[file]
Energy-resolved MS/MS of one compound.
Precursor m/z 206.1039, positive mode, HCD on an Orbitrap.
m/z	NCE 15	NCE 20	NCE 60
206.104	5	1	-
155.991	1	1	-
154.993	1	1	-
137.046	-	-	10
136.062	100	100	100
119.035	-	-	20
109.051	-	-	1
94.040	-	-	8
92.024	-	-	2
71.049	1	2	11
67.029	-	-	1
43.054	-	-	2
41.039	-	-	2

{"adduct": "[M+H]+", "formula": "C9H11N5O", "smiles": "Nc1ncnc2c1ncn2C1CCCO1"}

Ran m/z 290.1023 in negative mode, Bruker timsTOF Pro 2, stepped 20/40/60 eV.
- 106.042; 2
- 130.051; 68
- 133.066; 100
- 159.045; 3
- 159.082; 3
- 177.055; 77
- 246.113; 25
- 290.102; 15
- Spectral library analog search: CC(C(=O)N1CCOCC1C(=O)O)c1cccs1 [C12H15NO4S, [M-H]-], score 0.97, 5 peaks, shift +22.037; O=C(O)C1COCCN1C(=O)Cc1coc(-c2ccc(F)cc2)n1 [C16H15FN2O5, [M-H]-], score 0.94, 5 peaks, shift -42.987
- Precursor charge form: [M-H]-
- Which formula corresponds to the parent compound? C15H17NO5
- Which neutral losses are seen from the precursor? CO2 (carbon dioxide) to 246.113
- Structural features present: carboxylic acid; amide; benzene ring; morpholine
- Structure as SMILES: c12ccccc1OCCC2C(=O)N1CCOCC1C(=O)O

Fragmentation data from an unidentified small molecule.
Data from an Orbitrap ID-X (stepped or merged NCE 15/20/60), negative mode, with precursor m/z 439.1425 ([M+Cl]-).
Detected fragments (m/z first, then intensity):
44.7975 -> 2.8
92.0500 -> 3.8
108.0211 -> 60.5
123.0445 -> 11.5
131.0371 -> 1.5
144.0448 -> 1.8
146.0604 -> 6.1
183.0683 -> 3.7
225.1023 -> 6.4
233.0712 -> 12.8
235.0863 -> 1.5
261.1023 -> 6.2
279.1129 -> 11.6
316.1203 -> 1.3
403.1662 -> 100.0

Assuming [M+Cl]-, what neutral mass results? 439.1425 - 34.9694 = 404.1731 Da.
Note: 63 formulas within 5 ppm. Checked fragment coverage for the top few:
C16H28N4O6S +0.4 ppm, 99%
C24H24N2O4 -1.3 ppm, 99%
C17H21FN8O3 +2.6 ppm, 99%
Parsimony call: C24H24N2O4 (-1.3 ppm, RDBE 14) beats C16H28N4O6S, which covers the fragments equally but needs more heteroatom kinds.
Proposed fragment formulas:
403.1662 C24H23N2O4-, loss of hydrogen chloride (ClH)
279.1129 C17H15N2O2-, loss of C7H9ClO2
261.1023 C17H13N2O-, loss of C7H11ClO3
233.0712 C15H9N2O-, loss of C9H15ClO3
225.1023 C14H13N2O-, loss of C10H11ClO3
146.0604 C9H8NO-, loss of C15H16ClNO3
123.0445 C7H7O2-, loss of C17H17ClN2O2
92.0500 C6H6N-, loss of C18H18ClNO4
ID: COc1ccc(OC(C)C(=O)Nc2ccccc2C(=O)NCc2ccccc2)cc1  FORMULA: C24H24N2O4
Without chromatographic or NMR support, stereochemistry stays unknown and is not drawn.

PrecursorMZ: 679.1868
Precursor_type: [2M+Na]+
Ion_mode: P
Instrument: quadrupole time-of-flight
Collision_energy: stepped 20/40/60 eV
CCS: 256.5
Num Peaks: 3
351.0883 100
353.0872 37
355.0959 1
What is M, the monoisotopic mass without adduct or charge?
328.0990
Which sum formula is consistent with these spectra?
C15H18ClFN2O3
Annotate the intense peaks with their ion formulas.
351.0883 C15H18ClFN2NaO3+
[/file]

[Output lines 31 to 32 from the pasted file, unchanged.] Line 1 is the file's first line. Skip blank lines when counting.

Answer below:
- Structural features present: carboxylic acid; amide; benzene ring; morpholine
- Structure as SMILES: c12ccccc1OCCC2C(=O)N1CCOCC1C(=O)O